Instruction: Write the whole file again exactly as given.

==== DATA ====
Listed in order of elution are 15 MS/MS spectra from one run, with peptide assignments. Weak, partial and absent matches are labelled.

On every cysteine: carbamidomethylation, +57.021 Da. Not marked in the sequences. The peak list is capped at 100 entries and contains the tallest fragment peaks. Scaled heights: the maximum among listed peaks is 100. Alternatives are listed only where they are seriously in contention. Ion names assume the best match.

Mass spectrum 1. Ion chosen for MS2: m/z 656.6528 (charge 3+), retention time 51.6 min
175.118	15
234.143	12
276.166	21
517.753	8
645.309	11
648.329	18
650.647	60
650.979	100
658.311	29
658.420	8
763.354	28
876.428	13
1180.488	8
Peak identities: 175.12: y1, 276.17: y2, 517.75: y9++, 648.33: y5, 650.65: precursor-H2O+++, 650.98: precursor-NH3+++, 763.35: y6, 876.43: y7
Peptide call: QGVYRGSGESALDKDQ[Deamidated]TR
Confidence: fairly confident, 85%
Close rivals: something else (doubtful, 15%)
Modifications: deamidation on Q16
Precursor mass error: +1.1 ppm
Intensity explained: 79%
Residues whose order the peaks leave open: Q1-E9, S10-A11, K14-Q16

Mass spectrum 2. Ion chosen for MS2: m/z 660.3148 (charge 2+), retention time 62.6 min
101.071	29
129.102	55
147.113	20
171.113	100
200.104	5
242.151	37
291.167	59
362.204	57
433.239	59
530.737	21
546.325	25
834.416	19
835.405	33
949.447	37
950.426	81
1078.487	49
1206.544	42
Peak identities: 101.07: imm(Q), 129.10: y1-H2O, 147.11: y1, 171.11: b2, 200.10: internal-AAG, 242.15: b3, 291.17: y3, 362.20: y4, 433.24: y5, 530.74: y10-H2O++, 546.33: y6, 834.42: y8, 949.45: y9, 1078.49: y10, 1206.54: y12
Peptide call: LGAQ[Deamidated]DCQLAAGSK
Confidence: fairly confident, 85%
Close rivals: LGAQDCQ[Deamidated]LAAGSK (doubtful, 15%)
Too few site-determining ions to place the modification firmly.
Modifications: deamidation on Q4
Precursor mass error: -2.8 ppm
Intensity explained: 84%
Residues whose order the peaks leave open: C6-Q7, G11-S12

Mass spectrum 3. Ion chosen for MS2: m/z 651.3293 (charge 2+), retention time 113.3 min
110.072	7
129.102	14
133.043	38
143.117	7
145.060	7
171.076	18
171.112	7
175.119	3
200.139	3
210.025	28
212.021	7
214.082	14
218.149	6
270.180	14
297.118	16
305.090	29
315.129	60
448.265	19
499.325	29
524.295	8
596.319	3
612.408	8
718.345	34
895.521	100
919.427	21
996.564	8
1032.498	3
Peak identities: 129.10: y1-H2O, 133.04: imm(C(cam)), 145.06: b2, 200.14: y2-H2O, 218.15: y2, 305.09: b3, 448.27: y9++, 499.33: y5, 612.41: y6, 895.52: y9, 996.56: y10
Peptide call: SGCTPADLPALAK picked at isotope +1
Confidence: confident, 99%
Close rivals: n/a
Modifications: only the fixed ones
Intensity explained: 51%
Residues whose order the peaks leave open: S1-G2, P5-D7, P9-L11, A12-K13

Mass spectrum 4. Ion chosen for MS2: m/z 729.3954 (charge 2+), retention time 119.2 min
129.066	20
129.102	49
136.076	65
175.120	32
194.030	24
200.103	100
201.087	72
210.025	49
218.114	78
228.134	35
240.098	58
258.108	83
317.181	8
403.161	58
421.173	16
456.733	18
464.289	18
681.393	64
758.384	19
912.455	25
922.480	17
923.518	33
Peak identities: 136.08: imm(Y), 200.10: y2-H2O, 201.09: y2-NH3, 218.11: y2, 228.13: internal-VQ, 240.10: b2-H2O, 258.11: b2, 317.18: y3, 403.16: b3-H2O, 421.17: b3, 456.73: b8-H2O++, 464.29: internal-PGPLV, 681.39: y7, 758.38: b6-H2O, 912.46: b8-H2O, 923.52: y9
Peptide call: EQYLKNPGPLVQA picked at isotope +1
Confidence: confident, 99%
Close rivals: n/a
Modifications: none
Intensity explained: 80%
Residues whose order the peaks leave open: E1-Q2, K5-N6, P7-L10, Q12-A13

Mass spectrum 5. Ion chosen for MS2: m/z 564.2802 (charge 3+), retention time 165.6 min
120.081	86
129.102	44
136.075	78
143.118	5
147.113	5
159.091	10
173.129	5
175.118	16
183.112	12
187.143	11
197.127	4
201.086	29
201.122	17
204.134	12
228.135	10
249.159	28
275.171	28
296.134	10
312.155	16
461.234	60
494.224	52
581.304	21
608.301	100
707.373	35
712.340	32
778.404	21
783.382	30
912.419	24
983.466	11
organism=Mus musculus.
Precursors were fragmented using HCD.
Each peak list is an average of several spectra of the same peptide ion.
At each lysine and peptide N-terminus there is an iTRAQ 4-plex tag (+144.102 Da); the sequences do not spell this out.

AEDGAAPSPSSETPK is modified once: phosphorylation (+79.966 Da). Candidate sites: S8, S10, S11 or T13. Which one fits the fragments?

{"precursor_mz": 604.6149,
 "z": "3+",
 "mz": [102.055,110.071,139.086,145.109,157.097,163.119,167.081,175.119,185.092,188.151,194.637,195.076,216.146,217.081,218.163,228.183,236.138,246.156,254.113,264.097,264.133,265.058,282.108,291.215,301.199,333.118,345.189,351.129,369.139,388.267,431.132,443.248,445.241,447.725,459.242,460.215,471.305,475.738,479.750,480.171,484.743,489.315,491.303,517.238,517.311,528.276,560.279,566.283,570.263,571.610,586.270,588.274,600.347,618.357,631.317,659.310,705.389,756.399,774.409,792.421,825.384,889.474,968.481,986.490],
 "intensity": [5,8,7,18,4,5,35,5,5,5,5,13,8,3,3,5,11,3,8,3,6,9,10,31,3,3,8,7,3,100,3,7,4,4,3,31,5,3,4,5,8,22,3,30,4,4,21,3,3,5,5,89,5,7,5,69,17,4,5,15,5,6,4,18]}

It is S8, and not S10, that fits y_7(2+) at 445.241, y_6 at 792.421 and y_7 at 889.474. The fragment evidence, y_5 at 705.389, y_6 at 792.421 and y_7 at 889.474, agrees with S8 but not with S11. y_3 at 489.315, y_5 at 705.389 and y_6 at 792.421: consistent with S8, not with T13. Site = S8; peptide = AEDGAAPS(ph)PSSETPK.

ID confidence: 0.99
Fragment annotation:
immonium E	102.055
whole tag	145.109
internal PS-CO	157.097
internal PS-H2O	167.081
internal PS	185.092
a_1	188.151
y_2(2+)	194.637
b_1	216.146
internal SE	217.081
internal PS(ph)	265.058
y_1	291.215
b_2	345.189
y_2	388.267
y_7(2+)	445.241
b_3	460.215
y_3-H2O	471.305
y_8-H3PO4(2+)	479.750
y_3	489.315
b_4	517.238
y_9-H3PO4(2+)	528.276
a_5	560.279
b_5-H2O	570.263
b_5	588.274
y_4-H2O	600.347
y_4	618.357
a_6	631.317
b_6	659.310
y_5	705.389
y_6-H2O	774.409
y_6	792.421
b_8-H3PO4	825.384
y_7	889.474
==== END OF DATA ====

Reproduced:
Listed in order of elution are 15 MS/MS spectra from one run, with peptide assignments. Weak, partial and absent matches are labelled.

On every cysteine: carbamidomethylation, +57.021 Da. Not marked in the sequences. The peak list is capped at 100 entries and contains the tallest fragment peaks. Scaled heights: the maximum among listed peaks is 100. Alternatives are listed only where they are seriously in contention. Ion names assume the best match.

Mass spectrum 1. Ion chosen for MS2: m/z 656.6528 (charge 3+), retention time 51.6 min
175.118	15
234.143	12
276.166	21
517.753	8
645.309	11
648.329	18
650.647	60
650.979	100
658.311	29
658.420	8
763.354	28
876.428	13
1180.488	8
Peak identities: 175.12: y1, 276.17: y2, 517.75: y9++, 648.33: y5, 650.65: precursor-H2O+++, 650.98: precursor-NH3+++, 763.35: y6, 876.43: y7
Peptide call: QGVYRGSGESALDKDQ[Deamidated]TR
Confidence: fairly confident, 85%
Close rivals: something else (doubtful, 15%)
Modifications: deamidation on Q16
Precursor mass error: +1.1 ppm
Intensity explained: 79%
Residues whose order the peaks leave open: Q1-E9, S10-A11, K14-Q16

Mass spectrum 2. Ion chosen for MS2: m/z 660.3148 (charge 2+), retention time 62.6 min
101.071	29
129.102	55
147.113	20
171.113	100
200.104	5
242.151	37
291.167	59
362.204	57
433.239	59
530.737	21
546.325	25
834.416	19
835.405	33
949.447	37
950.426	81
1078.487	49
1206.544	42
Peak identities: 101.07: imm(Q), 129.10: y1-H2O, 147.11: y1, 171.11: b2, 200.10: internal-AAG, 242.15: b3, 291.17: y3, 362.20: y4, 433.24: y5, 530.74: y10-H2O++, 546.33: y6, 834.42: y8, 949.45: y9, 1078.49: y10, 1206.54: y12
Peptide call: LGAQ[Deamidated]DCQLAAGSK
Confidence: fairly confident, 85%
Close rivals: LGAQDCQ[Deamidated]LAAGSK (doubtful, 15%)
Too few site-determining ions to place the modification firmly.
Modifications: deamidation on Q4
Precursor mass error: -2.8 ppm
Intensity explained: 84%
Residues whose order the peaks leave open: C6-Q7, G11-S12

Mass spectrum 3. Ion chosen for MS2: m/z 651.3293 (charge 2+), retention time 113.3 min
110.072	7
129.102	14
133.043	38
143.117	7
145.060	7
171.076	18
171.112	7
175.119	3
200.139	3
210.025	28
212.021	7
214.082	14
218.149	6
270.180	14
297.118	16
305.090	29
315.129	60
448.265	19
499.325	29
524.295	8
596.319	3
612.408	8
718.345	34
895.521	100
919.427	21
996.564	8
1032.498	3
Peak identities: 129.10: y1-H2O, 133.04: imm(C(cam)), 145.06: b2, 200.14: y2-H2O, 218.15: y2, 305.09: b3, 448.27: y9++, 499.33: y5, 612.41: y6, 895.52: y9, 996.56: y10
Peptide call: SGCTPADLPALAK picked at isotope +1
Confidence: confident, 99%
Close rivals: n/a
Modifications: only the fixed ones
Intensity explained: 51%
Residues whose order the peaks leave open: S1-G2, P5-D7, P9-L11, A12-K13

Mass spectrum 4. Ion chosen for MS2: m/z 729.3954 (charge 2+), retention time 119.2 min
129.066	20
129.102	49
136.076	65
175.120	32
194.030	24
200.103	100
201.087	72
210.025	49
218.114	78
228.134	35
240.098	58
258.108	83
317.181	8
403.161	58
421.173	16
456.733	18
464.289	18
681.393	64
758.384	19
912.455	25
922.480	17
923.518	33
Peak identities: 136.08: imm(Y), 200.10: y2-H2O, 201.09: y2-NH3, 218.11: y2, 228.13: internal-VQ, 240.10: b2-H2O, 258.11: b2, 317.18: y3, 403.16: b3-H2O, 421.17: b3, 456.73: b8-H2O++, 464.29: internal-PGPLV, 681.39: y7, 758.38: b6-H2O, 912.46: b8-H2O, 923.52: y9
Peptide call: EQYLKNPGPLVQA picked at isotope +1
Confidence: confident, 99%
Close rivals: n/a
Modifications: none
Intensity explained: 80%
Residues whose order the peaks leave open: E1-Q2, K5-N6, P7-L10, Q12-A13

Mass spectrum 5. Ion chosen for MS2: m/z 564.2802 (charge 3+), retention time 165.6 min
120.081	86
129.102	44
136.075	78
143.118	5
147.113	5
159.091	10
173.129	5
175.118	16
183.112	12
187.143	11
197.127	4
201.086	29
201.122	17
204.134	12
228.135	10
249.159	28
275.171	28
296.134	10
312.155	16
461.234	60
494.224	52
581.304	21
608.301	100
707.373	35
712.340	32
778.404	21
783.382	30
912.419	24
983.466	11
organism=Mus musculus.
Precursors were fragmented using HCD.
Each peak list is an average of several spectra of the same peptide ion.
At each lysine and peptide N-terminus there is an iTRAQ 4-plex tag (+144.102 Da); the sequences do not spell this out.

AEDGAAPSPSSETPK is modified once: phosphorylation (+79.966 Da). Candidate sites: S8, S10, S11 or T13. Which one fits the fragments?

{"precursor_mz": 604.6149,
 "z": "3+",
 "mz": [102.055,110.071,139.086,145.109,157.097,163.119,167.081,175.119,185.092,188.151,194.637,195.076,216.146,217.081,218.163,228.183,236.138,246.156,254.113,264.097,264.133,265.058,282.108,291.215,301.199,333.118,345.189,351.129,369.139,388.267,431.132,443.248,445.241,447.725,459.242,460.215,471.305,475.738,479.750,480.171,484.743,489.315,491.303,517.238,517.311,528.276,560.279,566.283,570.263,571.610,586.270,588.274,600.347,618.357,631.317,659.310,705.389,756.399,774.409,792.421,825.384,889.474,968.481,986.490],
 "intensity": [5,8,7,18,4,5,35,5,5,5,5,13,8,3,3,5,11,3,8,3,6,9,10,31,3,3,8,7,3,100,3,7,4,4,3,31,5,3,4,5,8,22,3,30,4,4,21,3,3,5,5,89,5,7,5,69,17,4,5,15,5,6,4,18]}

It is S8, and not S10, that fits y_7(2+) at 445.241, y_6 at 792.421 and y_7 at 889.474. The fragment evidence, y_5 at 705.389, y_6 at 792.421 and y_7 at 889.474, agrees with S8 but not with S11. y_3 at 489.315, y_5 at 705.389 and y_6 at 792.421: consistent with S8, not with T13. Site = S8; peptide = AEDGAAPS(ph)PSSETPK.

ID confidence: 0.99
Fragment annotation:
immonium E	102.055
whole tag	145.109
internal PS-CO	157.097
internal PS-H2O	167.081
internal PS	185.092
a_1	188.151
y_2(2+)	194.637
b_1	216.146
internal SE	217.081
internal PS(ph)	265.058
y_1	291.215
b_2	345.189
y_2	388.267
y_7(2+)	445.241
b_3	460.215
y_3-H2O	471.305
y_8-H3PO4(2+)	479.750
y_3	489.315
b_4	517.238
y_9-H3PO4(2+)	528.276
a_5	560.279
b_5-H2O	570.263
b_5	588.274
y_4-H2O	600.347
y_4	618.357
a_6	631.317
b_6	659.310
y_5	705.389
y_6-H2O	774.409
y_6	792.421
b_8-H3PO4	825.384
y_7	889.474